Springfield has never won a state football championship and has spent a lot of time in the athletic shadows of the Eugene schools and their Springfield rival, Thurston. Thurston are the two-time defending state 5A champions, but after this game I don’t have any idea what their chances are of winning a third straight title because Springfield was just so bad. Other than by forfeit, I am willing to bet my house that they will not win a game this season. The Colts led 37-0 at the end of the first quarter, and if the clock hadn’t run continuously the entire second half they may have scored 200 or 300 points if they had wanted to. I’m glad they didn’t get the chance. The 58-0 final score was bad enough. The Millers didn’t gain a single first down the entire game, and most of the Colts' touchdown drives lasted only a play or two. I’m usually not a fan of schools dropping down to lower classifications but Springfield is a special case. I’m not sure they’d be competitive against 3A or even 2A competition. If you enjoyed this game you also probably like seeing baby seals get clubbed to death, or a bunch of hungry lions taking down an antelope and tearing it limb from limb. If my mom had gone out for the team she’d probably be the Miller’s starting quarterback. I don’t mean 70 years ago - I mean now, and she’s in her 80s. They are that bad, and it was sad to watch. I suspect even the Thurston fans didn’t enjoy what they saw. A win is a win, but I hope nobody took any satisfaction from what happened on that field. If my children had been watching I would have covered their eyes. It was brutal.

What might have been.

To make matters worse I wasn’t able to sample anything from the snack bar. When I went down to get a bite in the middle of the second quarter the line was literally fifty yards long. Had I stood in line I would have missed the rest of the game. It’s a good-size concession area but they could have opened two or three more just like it and they all would have stayed busy. If I had been a real Miller fan I would have stayed in that line just to avoid the carnage on the field.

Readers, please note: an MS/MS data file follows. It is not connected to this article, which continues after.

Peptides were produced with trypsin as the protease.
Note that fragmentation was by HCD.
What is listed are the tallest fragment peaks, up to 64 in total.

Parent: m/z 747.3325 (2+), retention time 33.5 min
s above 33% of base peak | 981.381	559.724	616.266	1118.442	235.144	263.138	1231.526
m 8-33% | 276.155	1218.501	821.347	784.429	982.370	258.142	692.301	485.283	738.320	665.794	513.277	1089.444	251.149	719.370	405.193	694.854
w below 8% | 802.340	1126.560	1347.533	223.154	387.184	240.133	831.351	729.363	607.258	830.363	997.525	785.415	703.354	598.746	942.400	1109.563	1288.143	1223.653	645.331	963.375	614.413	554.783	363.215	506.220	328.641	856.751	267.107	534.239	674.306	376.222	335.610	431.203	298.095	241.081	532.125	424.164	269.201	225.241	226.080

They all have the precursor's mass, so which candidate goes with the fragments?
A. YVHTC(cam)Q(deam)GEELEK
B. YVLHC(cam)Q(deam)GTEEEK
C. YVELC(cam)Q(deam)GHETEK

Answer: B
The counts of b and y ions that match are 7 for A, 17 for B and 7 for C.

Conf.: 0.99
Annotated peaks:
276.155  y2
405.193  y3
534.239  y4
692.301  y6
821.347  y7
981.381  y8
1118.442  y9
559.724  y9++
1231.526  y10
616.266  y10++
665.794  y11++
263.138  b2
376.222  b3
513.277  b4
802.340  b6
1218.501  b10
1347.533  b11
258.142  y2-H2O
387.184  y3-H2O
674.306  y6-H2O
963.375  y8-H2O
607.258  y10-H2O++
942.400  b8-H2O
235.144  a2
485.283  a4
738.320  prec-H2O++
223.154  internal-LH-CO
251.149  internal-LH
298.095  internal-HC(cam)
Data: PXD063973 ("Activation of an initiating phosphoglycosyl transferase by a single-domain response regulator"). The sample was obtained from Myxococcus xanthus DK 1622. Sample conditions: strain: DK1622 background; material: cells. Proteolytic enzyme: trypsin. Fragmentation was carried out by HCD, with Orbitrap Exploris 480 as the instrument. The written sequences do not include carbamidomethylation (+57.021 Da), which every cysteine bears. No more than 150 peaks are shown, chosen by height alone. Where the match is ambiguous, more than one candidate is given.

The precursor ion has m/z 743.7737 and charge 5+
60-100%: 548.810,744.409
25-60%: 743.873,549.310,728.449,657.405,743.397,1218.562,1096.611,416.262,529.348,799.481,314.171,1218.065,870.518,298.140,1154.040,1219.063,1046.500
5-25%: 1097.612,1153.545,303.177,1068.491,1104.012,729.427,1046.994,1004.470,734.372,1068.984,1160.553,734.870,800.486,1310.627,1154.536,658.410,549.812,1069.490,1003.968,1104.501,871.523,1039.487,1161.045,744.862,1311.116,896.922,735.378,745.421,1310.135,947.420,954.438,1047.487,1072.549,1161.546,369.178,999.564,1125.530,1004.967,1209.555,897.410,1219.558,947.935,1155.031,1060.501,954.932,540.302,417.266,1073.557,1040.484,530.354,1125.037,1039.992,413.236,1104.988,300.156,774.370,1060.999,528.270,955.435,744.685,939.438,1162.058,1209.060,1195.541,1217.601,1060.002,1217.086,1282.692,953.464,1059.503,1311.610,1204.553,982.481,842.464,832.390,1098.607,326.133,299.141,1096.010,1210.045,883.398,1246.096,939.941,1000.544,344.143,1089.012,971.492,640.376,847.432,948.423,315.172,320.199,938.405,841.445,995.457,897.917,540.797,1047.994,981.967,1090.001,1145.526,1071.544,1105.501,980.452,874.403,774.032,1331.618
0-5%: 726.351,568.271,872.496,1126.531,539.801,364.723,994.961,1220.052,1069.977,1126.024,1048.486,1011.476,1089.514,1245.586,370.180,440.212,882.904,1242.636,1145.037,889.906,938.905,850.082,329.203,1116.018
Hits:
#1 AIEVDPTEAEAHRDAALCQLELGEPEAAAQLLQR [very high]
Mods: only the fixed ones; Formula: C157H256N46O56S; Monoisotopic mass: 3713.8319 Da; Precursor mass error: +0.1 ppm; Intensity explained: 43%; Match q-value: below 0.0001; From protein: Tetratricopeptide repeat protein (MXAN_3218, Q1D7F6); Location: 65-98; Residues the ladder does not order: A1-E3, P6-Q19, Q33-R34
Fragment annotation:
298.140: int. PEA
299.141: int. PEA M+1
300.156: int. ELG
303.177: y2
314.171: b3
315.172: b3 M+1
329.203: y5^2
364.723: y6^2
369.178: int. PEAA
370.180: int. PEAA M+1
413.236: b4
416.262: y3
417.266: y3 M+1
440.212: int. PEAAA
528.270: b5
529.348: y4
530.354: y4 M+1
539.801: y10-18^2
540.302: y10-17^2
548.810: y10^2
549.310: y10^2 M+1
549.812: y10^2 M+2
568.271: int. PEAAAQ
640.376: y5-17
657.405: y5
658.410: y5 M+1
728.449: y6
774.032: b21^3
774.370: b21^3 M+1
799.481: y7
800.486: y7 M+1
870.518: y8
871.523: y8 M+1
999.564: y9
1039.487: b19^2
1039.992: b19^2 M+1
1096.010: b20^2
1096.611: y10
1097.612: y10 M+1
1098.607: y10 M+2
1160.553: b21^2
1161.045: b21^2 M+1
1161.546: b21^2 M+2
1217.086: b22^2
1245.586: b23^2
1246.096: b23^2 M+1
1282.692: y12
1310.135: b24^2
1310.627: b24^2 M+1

Mrs. Ednold reported that things were much the same in the cheerleading department: Though the Miller cheer team seemed adequate and made some noise, the Thurston cheerleaders were much more disciplined and skilled and generally took their jobs more seriously. I don’t know how much that matters so you can draw your own conclusions. Just an observation.


I guess Springfield can take some solace in the fact that they produce some great athletes in other sports. They produce great thinkers. They prepare people to be super moms, not super throwers or tacklers. They’re lovers, not fighters. There are probably lots of things the Millers are good at. Football isn’t one of them.